Intrahippocampal administration of a domain antibody that binds aggregated amyloid-β reverses cognitive deficits produced by diet-induced obesity.
BACKGROUNDThe prevalence of high fat diets (HFD), diet-induced obesity (DIO) and Type 2 diabetes continues to increase, associated with cognitive impairment in both humans and rodent models. Mechanisms transducing these impairments remain largely unknown: one possibility is that a common mechanism may be involved in the cognitive impairment seen in obese and/or diabetic states and in dementia, specifically Alzheimer's disease (AD). DIO is well established as a risk factor for development of AD. Oligomeric amyloid-β (Aβ) is neurotoxic, and we showed that intrahippocampal oligomeric Aβ produces cognitive and metabolic dysfunction similar to that seen in DIO or diabetes. Moreover, animal models of DIO show elevated brain Aβ, a hallmark of AD, suggesting that this may be one source of cognitive impairment in both conditions.
METHODSIntrahippocampal administration of a novel anti-Aβ domain antibody for aggregated Aβ, or a control domain antibody, to control or HFD-induced DIO rats. Spatial learning measured in a conditioned contextual fear (CCF) task after domain antibody treatment; postmortem, hippocampal NMDAR and AMPAR were measured.
RESULTSDIO caused impairment in CCF, and this impairment was eliminated by intrahippocampal administration of the active domain antibody. Measurement of hippocampal proteins suggests that DIO causes dysregulation of hippocampal AMPA receptors, which is also reversed by acute domain antibody administration.
CONCLUSIONSOur findings support the concept that oligomeric Aβ within the hippocampus of DIO animals may not only be a risk factor for development of AD but may also cause cognitive impairment before the development of dementia.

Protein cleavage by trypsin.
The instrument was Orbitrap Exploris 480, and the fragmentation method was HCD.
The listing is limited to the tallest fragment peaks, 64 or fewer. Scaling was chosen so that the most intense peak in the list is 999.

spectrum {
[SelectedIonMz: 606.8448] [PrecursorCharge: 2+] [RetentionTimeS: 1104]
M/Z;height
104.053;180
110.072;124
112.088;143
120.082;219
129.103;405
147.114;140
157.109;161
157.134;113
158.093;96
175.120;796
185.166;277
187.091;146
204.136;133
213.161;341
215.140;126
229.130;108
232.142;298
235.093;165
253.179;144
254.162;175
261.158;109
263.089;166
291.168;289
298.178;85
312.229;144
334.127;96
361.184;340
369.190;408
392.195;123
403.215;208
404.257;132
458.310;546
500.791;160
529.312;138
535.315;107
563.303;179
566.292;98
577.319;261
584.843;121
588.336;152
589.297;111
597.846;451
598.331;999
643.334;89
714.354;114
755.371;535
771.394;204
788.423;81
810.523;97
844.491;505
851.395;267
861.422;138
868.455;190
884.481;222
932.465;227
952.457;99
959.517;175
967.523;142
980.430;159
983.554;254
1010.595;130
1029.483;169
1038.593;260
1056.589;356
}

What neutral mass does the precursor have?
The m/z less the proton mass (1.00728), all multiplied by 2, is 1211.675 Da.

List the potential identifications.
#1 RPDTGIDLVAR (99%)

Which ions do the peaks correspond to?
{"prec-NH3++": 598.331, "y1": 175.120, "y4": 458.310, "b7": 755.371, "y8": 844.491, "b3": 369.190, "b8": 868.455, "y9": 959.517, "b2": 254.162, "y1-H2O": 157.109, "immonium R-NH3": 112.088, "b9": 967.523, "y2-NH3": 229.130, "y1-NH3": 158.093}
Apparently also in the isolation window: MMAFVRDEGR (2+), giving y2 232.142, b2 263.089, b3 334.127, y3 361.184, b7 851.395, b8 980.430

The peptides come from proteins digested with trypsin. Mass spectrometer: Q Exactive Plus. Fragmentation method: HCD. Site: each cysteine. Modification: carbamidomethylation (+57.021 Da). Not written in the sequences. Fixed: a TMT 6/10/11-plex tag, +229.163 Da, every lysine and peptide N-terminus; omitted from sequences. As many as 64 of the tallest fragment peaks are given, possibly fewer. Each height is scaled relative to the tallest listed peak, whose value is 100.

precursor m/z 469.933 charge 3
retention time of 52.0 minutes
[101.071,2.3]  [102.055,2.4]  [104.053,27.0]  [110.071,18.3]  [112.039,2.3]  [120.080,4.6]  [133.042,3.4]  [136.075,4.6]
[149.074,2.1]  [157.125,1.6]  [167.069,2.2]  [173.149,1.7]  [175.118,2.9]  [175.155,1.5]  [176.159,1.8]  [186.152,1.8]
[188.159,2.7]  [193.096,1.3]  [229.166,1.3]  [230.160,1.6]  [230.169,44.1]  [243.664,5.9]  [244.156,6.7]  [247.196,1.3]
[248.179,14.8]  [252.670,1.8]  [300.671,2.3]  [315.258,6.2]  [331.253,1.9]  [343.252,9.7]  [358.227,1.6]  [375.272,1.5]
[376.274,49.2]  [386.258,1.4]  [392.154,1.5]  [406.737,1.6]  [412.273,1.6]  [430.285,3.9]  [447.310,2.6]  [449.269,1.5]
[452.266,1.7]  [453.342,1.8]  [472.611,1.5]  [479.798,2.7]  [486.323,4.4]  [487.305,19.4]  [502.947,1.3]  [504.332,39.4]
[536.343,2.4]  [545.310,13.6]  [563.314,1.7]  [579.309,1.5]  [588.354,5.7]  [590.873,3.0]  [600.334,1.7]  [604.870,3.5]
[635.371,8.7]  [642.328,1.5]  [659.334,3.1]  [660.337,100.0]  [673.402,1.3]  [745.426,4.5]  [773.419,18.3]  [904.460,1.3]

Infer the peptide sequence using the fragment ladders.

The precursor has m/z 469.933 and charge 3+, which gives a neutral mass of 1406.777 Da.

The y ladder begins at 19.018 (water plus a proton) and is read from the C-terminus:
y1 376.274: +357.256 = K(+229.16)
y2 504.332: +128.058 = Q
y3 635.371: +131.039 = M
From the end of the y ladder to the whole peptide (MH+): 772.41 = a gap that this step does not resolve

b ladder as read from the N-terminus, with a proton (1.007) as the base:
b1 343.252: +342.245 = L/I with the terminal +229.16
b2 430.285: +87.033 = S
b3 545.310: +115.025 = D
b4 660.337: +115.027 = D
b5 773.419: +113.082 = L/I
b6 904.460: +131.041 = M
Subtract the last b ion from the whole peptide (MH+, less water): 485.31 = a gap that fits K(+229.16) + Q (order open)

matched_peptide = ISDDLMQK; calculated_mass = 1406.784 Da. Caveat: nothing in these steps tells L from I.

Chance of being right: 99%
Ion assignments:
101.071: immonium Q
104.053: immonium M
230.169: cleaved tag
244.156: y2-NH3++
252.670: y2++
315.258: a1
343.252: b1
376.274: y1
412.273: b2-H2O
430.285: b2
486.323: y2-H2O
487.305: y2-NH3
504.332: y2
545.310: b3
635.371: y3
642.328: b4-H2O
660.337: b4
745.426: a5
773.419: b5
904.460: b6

GENERAL SIGNIFICANCE AND INTERESTOur work integrates the engineering of domain antibodies with conformational- and sequence-specificity for oligomeric amyloid beta with a clinically relevant model of diet-induced obesity in order to demonstrate not only the pervasive effects of obesity on several aspects of brain biochemistry and behavior, but also the bioengineering of a successful treatment against the long-term detrimental effects of a pre-diabetic state on the brain. We show for the first time that cognitive impairment linked to obesity and/or insulin resistance may be due to early accumulation of oligomeric beta-amyloid in the brain, and hence may represent a pre-Alzheimer's state.
Behavioral Neuroscience, University at Albany, Albany, NY, United States; Center for Neuroscience Research, University at Albany, Albany, NY, United States.,
Hofstra North Shore-Long Island School of Medicine, Hofstra University, Hempstead, NY, United States.,
University of Virginia School of Medicine, Charlottesville, VA, United States.,
Center for Neuropharmacology and Neuroscience, Albany Medical College, Albany, NY, United States.,
Center for Biotechnology and Interdisciplinary Studies, Isermann Department of Chemical and Biological Engineering, Rensselaer Polytechnic Institute, Troy, NY, United States.,
Center for Biotechnology and Interdisciplinary Studies, Isermann Department of Chemical and Biological Engineering, Rensselaer Polytechnic Institute, Troy, NY, United States.
Behavioral Neuroscience, University at Albany, Albany, NY, United States; Center for Neuroscience Research, University at Albany, Albany, NY, United States; Biological Sciences, University at Albany, Albany, NY, United States. Electronic address: email@example.com.
Pub Type(s)Journal Article
Research Support, N.I.H., Extramural
Research Support, Non-U.S. Gov't
Research Support, U.S. Gov't, Non-P.H.S.